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    University of California, Irvine scientists have created a new chemical tool that can analyze RNA structures within living cells. The technique could facilitate a better grasp of how RNA structures fold and form in cells, as well as help in the design of drugs targeting RNA. Researchers describe their study results in an advance online publication on the Nature Chemical Biology website. More


    One-Shot Multiple Borylation toward BN-Doped Nanographenes
    Journal of the American Chemical Society    Share    Share on FacebookTwitterShare on LinkedinE-mail article
    One-shot double, triple, and quadruple borylation reactions of triarylamines were developed through a judicious choice of boron source and Brønsted base. With the aid of borylation reactions, a variety of BN-doped nanographenes were synthesized in two steps from commercially available starting materials. An organic light-emitting diode device employing BN-doped nanographene as an emitter exhibited deep pure-blue emission at 460 nm, with CIE coordinates of (0.13, 0.11), and an external quantum efficiency of 18.3%. More




    Scientists Identify Fleeting Quantum Jitters that Drive Mutation Rate in DNA
    Genetic Engineering & Bioctechnology News    Share    Share on FacebookTwitterShare on LinkedinE-mail article
    Scientists in the U.S. have described how the DNA double helix contains an intrinsic timer that determines how often mutations might occur spontaneously. The team used a technique known as nuclear magnetic resonance relaxation dispersion to recognize how the bases in a double-stranded helix of DNA undergo fleeting changes in their shape — lasting just a thousandth of a second — which allow polymerase enzymes to insert the wrong base during DNA replication. More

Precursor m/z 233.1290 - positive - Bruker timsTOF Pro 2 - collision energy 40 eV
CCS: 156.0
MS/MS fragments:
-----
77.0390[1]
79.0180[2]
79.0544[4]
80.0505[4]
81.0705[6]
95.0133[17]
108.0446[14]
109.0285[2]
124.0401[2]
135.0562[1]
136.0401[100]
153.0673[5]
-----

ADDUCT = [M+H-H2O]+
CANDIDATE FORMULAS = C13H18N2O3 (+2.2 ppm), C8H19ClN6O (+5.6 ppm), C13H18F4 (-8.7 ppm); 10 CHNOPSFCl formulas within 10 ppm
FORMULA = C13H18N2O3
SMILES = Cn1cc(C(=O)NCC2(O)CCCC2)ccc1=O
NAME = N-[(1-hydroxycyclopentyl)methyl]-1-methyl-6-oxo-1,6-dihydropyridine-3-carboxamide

Researchers Develop Potential Blood Test for Alzheimer's Disease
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    Researchers in Japan and Australia have developed the first blood test to detect amyloid-β protein buildup in the brain, one of the earliest hallmarks of Alzheimer's disease. The findings, published in Nature, show that measurements of the protein and its precursors in the blood can predict neural amyloid-β deposition and could pave the way for a cheap and minimally invasive screening tool for the disease. More


    A 3-D Approach to Stop Cancer in Its Tracks
    Phys.org    Share    Share on FacebookTwitterShare on LinkedinE-mail article
    Every day, roughly 100 billion new cells are created inside the human body. These cells join trillions of older cells to form the tissues and organs we rely on to stay alive. Sometimes when a cell is created, a mutation occurs within its DNA, transforming the cell into something defective and potentially dangerous to the body's internal environment. Usually, a cell will recognize its own defects and quickly terminate itself. More


    Researchers Uncover Mechanism Behind Common Parkinson's Mutation
    Bioscience Technology    Share    Share on FacebookTwitterShare on LinkedinE-mail article
    Northwestern Medicine investigators have discovered how a gene mutation results in buildup of a toxic compound known to cause Parkinson's disease symptoms, defining for the first time the mechanism underlying that aspect of the disease. The study, published in Neuron, points to a potential novel therapeutic pathway using drugs originally intended to treat another condition, Gaucher's disease, according to senior author Joseph Mazzulli, PhD. More


    Career


    HTS Specialist
    St. Jude's Children’s Research Hospital
    US – TN – Memphis

    Assistant Professor, SHP
    MD Anderson Cancer Center
    US – TX – Houston

    Field Support Engineer – Midwest
    Labcyte, Inc.
    US – IL – Chicago

    Search Jobs at SLAS Career Connections